We should hit triple digits this weekend.
The petunias were spent.
There were pretty flowers at the tips of long, bare, yellow stalks.
I snipped them off.
I was ruthless, as you must be when changing seasonal containers.
This one was never attached to the irrigation system.
It did just fine until I went to Chicago just as the thermometer and the wind picked up.
It was hard to cut down the dead gladiolus; I felt guilty about abandoning them.
Properly watered, they shine on 4' stems like these.
It's too bad the hibiscus (the deep green foliage on the right) wasn't in flower.
The bright red blossoms are a nice counterpoint to the white and yellow.
This rose is resting comfortably in its container, but there are no blooms. Nor are there buds.
Instead, the leaves are a sickly yellowing green.
I was motivated to fertilize everything by this fellow's distress.
On the other side of the backyard, this rose is just about ready to pop.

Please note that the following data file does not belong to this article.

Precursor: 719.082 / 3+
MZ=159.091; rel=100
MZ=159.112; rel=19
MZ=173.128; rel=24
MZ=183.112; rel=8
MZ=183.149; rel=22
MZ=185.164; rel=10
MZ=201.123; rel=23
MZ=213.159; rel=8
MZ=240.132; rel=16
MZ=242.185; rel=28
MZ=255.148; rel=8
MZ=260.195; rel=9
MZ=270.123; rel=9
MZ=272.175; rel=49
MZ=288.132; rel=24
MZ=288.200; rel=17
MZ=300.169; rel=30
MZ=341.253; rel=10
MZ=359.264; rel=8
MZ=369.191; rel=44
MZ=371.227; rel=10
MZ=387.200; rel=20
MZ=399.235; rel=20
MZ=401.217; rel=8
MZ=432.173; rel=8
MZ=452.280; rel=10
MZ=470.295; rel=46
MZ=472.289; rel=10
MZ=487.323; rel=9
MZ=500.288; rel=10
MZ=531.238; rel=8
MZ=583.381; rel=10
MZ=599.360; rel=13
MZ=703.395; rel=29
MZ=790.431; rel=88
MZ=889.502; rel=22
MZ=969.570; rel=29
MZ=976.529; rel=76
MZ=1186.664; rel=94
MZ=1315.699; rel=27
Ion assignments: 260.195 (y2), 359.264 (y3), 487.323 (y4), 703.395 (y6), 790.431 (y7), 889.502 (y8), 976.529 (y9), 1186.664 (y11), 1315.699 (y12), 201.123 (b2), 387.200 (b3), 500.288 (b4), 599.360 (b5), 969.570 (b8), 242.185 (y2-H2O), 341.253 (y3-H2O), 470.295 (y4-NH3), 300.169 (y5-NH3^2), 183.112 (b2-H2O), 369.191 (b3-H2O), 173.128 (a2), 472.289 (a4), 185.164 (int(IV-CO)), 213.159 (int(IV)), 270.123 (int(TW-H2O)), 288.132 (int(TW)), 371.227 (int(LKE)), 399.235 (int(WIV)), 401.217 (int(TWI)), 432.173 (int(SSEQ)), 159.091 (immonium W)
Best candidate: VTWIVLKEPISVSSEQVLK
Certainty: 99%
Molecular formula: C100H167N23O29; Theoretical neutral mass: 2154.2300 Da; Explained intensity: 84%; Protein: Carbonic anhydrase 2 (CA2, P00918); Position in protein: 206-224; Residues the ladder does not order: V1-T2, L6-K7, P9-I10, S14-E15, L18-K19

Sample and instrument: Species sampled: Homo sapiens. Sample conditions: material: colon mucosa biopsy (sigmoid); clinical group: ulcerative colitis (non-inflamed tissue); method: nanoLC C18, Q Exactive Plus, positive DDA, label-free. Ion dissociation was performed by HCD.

It will be the first of may, the second set of blooms from this plant this season.
I must be doing something right.
Keeping the hanging basket properly hydrated was an issue until I hooked it up to the irrigation timer.
This is how it looked after I pruned it of the less than amazing flowers.
It's the gift that keeps on giving.
My tomato was also a victim of being ignored.
He sat in the small plastic pot for two or three hot days.
He's not very bushy but the fruits are certainly tasty.
Lest you think that my only successes are containers,look at this lantana.
Little Cuter planted a pink and yellow variety in a small pot on the plant stand on her patio.
Here, they are close to being invasive.
This was cut back three weeks ago.
And then, there's this rose.
I diverted the irrigation myself.
I dug the hole myself.
I separated it from its container and settled it neatly in the ground.
I was kneeling and bending and feeling just fine, and I think the plant knew it, too.
It's been rewarding me ever since.
In Horto, In Desertum
Garden in the Desert.